Afghan refugees, 'very resilient' human rights workers arrive in Edmonton

More than 100 refugees from Afghanistan — many of whom are human rights workers — arrived in Edmonton on Friday. Morgan Black has more on the challenges they now face.

On Friday, 170 refugees from Afghanistan  — dozens of whom are human rights workers — arrived in Edmonton.

The group landed in Calgary earlier this week and travelled to Edmonton by bus. Agencies have been working for months to bring them to Edmonton, Catholic Social Services (CSS) said.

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“Finally we received confirmation that yes, in fact, they are coming, they can all come to Edmonton and they will arrive today,” said Kathryn Friesen, a director of immigration for CSS.

The refugees fled Afghanistan during the Taliban uprising in August 2021 and had been in hiding until earlier this week, when a flight could be booked, CSS said.

“They are human rights workers, human rights defenders,” Friesen said. “They were doing that work in Afghanistan, which did put them in a very precarious situation when the Taliban took over the country, and they had to immediately exit into Pakistan.

“They were flagged as a very at-risk group and Canada took on the challenge of agreeing to bring them here.”

The Liberal government initially committed to resettling 20,000 Afghan refugees but upped that pledge during the federal election campaign to 40,000.

“Edmonton and our agency, CSS, our sector colleagues in the community have all been excited and willing and wanting to welcome this very resilient, very resourceful group that’s really been doing some amazing work on the ground in Afghanistan,” Friesen said.

“Many of those arriving worked for decades documenting human rights abuses and war crimes in Afghanistan and intend to continue their work, once settled, with the assistance of Canadian and international non-governmental organizations,” CSS added in a news release.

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Friesen said these particular refugees have a high level of English and are highly educated. Forty per cent of them are children, she said.

Many are choosing to keep a lower profile and not speak about their resettlement publicly for safety reasons, Friesen explained.

“It can be very risky situation. Because if they have family members or friends at home, and they have a high profile in the community, they could have people in their home country targeted due to what’s happening here.”

Fariborz Birjaneian, CEO of the Calgary Catholic Immigration Society (CCIS), said the agencies greeting the newcomers want to make the best first impression possible.

“One of the things that happens with the refugees is you lose trust. You lose trust in humanity, you lose trust in institutions because the same institutions that are responsible for helping you are harassing you, they’re killing you,” he said.

“We want to make sure they get the message loud and clear that every Canadian wants you to succeed because, if you succeed, Canada succeeds.”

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Birjaneian immigrated from Iran in 1988 with his family. Now, he works with new immigrants with CCIS and as co-chair of the national Afghan resettlement project.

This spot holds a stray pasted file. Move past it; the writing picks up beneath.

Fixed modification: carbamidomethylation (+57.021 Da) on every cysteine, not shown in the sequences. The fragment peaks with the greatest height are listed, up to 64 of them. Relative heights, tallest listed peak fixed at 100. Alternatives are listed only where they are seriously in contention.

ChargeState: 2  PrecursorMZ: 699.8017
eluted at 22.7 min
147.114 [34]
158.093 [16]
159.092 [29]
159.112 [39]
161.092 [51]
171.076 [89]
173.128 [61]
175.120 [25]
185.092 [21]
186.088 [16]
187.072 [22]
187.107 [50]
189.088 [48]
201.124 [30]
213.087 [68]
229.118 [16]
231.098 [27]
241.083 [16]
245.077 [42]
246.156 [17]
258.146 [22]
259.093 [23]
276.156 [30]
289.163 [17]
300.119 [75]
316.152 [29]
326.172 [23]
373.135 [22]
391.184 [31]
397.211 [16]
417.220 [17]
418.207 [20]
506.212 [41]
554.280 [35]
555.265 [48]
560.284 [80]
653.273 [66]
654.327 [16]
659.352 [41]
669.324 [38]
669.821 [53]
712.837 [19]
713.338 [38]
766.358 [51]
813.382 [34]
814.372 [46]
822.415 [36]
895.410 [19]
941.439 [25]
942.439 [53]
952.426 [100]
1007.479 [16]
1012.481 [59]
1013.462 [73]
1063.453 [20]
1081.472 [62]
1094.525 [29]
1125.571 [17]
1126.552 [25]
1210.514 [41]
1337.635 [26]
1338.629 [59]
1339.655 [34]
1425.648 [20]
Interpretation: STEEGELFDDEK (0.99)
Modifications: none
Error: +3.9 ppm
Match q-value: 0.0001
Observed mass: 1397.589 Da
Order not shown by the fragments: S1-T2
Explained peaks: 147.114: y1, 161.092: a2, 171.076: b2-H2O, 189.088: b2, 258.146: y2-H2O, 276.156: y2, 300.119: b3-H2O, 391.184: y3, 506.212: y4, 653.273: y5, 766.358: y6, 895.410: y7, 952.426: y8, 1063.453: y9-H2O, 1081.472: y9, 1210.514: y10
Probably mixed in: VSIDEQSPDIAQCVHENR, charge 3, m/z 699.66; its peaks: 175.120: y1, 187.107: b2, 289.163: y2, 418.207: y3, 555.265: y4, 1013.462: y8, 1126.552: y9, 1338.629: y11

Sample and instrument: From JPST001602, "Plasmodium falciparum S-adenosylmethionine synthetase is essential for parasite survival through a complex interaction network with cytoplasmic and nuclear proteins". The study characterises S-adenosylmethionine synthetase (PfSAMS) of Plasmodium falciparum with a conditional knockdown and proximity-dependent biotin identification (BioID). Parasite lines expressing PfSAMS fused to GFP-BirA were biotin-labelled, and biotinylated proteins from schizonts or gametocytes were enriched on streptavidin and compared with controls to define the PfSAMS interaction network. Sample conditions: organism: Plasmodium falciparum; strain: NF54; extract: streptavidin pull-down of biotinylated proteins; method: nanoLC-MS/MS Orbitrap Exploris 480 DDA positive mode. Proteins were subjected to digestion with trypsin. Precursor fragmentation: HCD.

“We want them to come here… to love this country, be part of this great country and build on the success we have.”

He said these refugees are bringing an immense amount of potential. In fact, eight newcomers who arrived from Afghanistan six weeks ago were hired by CCIS to help greet other new arrivals.

“We went to the airport, we had 10 recent arrivals as volunteers and some of them as our staff. We hired eight of those newcomers who came to Calgary six weeks ago — because they are educated, they speak the language, they have experience, so we hired them,” Birjaneaian told Global News.

“When you go to the airport and people are coming in and someone says to them, in their own language, ‘Welcome. Thank you for coming to Canada, Calgary,’ and they ask, ‘When did you come?’ They say, ‘Six weeks ago.’ That changes the whole thing. They say, ‘Wow.’

“They see they look like other people around them… I think that is the key.”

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Once they arrive, the newcomers will complete their quarantine in Edmonton.

CSS will them resettle in the city, providing accommodation, orientation, language assessment, and other resources, as needed.

CSS supports between 10,000 and 15,000 newcomers to Canada each year and has helped resettle 118 Afghan refugees in Edmonton and Red Deer since August.

Travel for them was supported by Front Line Defenders and and Immigration, Refugees and Citizenship Canada (IRCC).

Friesen expects Edmonton will welcome more Afghan refugees in the months to come.

“People like human rights defenders and people who worked with Canada in Afghanistan and now are targeted because of the work they did with our country.

“This is a good opportunity for Edmonton to show how we can welcome people into our community and hopefully do this well so that we can continue bringing newcomers into our community and really have a society that focuses on the social inclusion of refugees.”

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She said the community response over the past few months has been “overwhelming and heartwarming.”

To support the welcoming and resettlement work, visit the CSS refugee appeal page or partner agencies: Mennonite Centre for Newcomers, Islamic Family Social Services Association, and Action for Healthy Communities.

© 2022 Global News, a division of Corus Entertainment Inc.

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